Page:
Like old people tend to do, I was recently aware of reminiscing about my early teenage years; in particular about my school days, and specifically, my high school nickname, 'De-link'.
Now you might actually think you can work out how I was given this name, but I'm willing to bet you'd never get it right.
As fate (and my poor study habits) would have it, I had to repeat my second of year high school. I was pissed, to say the least; another year of being bullied and tormented by both teachers and students. Here's what happened.
I walked into the class room, late, because as a repeat student I had to be reassigned to a specific class and it took time for the school dictators to work out where I would go, or perhaps which teacher would put up with me. After all, who would want to deal with a snivelling, red-headed sports-hating boy who was only good for being ridiculed, bashed and intimidated?
So I walked into my new classroom, and the teacher told me to choose a seat. I sat down at the nearest desk, which was right next to the older, bigger, hirsute boy who, unbeknownst to me, was regarded by every student in the class as the most terrifying yeti on the planet.
I didn't know any better, so ever the polite nerd, I greeted him, "Hi, I'm Des."
He looked at me with astonishment, through eyes that hid behind a tangled fringe of black hair that wanted to curl, and told me his name was Barrad. I later learned he was referred to as 'The Barbarian'.
The teacher muttered something along the lines of, "Oh, that's just great, the outcasts sitting together."
I immediately lost it. I'd had enough. I stood up, swallowed my rage, and calmly told the teacher that we were not outcasts unless he treated us like outcasts. If it had been 1975 instead of 1958, I feel certain someone in the class would have proclaimed, "The Force is strong in this one." The truth was, I'd had it with being a victim. Besides which, I was going through puberty and didn't need this 'outcast' crap to think about, along with trying to work out why some boys looked better to me than others.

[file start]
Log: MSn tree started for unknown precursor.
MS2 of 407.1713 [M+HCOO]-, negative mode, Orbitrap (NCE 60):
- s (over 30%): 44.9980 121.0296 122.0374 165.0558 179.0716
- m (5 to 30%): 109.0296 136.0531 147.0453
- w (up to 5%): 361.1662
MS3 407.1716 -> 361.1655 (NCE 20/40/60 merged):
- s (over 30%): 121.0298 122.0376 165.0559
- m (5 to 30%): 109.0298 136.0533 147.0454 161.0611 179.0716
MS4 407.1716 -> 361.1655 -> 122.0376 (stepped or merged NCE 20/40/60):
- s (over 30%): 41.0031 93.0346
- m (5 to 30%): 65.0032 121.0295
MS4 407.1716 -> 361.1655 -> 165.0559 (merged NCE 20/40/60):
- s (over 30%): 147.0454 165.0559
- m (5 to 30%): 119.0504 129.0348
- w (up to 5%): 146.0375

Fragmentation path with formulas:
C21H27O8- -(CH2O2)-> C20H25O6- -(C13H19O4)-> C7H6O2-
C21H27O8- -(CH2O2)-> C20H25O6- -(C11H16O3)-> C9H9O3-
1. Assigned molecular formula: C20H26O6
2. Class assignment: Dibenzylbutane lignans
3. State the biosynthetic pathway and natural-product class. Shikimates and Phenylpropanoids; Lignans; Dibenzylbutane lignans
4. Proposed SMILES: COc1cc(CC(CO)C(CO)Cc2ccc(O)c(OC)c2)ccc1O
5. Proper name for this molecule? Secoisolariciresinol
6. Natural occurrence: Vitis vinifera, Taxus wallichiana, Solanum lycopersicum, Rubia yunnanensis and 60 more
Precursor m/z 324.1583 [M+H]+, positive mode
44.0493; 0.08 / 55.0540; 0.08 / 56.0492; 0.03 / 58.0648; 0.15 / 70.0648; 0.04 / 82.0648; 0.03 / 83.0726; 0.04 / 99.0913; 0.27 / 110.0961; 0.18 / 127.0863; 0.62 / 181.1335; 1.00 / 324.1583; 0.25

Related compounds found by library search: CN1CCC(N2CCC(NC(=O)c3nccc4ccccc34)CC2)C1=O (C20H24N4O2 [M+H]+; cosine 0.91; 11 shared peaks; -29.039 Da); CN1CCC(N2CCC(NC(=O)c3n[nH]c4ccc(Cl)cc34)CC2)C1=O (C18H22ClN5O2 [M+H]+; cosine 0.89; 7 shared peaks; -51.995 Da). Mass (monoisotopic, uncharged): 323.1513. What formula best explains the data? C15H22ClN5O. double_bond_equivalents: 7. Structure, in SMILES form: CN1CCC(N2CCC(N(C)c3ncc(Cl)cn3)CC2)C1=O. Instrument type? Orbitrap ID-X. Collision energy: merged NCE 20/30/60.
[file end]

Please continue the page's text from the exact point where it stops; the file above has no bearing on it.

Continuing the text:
The teacher just looked at me with a severe expression on his face and told me, "Don't be impudent; I'll have no delinquents in this class."
And for the next two years I was known as 'The Delinquent.' It was quickly shortened to 'Delinkie' and then to just, 'De-link'. I loved it. It was a term of respect and friendship. It changed my life. Looking back on it now, I wonder what would have happened if I had rejected the well meant intent of the friendly nickname. It's so difficult to sort out the slings and arrows of torment from the terms of teasing endearment.
The Barbarian seemed to become quite upset, over time, as I think he felt he was 'the missing link', and 'De-link' should have been his nickname. Luckily, he had his own friends in another class so I didn't need to worry about him.
Thus began the first time in my life in which I could relate to my class-mates without fear. It didn't hurt that I was nearly a year older than them. In hindsight, we had developed that link of trust so often missing amongst young teenagers, who are ever anxious about being hurt by each other.
For the next two years I lived without fear of being bullied or intimidated. I had made four great friendships which continued into my early twenties, when they all found girls to marry, and when I went out of my way to get laid as often as possible...until I became happily entangled in the bonds of love for these past forty years. And no, those high school friends were not gay, but we admitted to loving each other as we shared growing up together; teasing each other, exchanging our discoveries and wondering anew about life. I know some will think we were lucky, and I guess we were, but so often, it seems to me, we need to jump that chasm between fear and trust, the unknown and the known, instinct and intelligence, or our sophistication of thought becomes a missing link forever.
With that link to reality no longer missing, we have the means to recognise the real perils of our existence. We then can realise the rewards of sharing our lives in friendship and love, and we discover that living...well, it does get better...and I remember that even that teacher's attitude improved.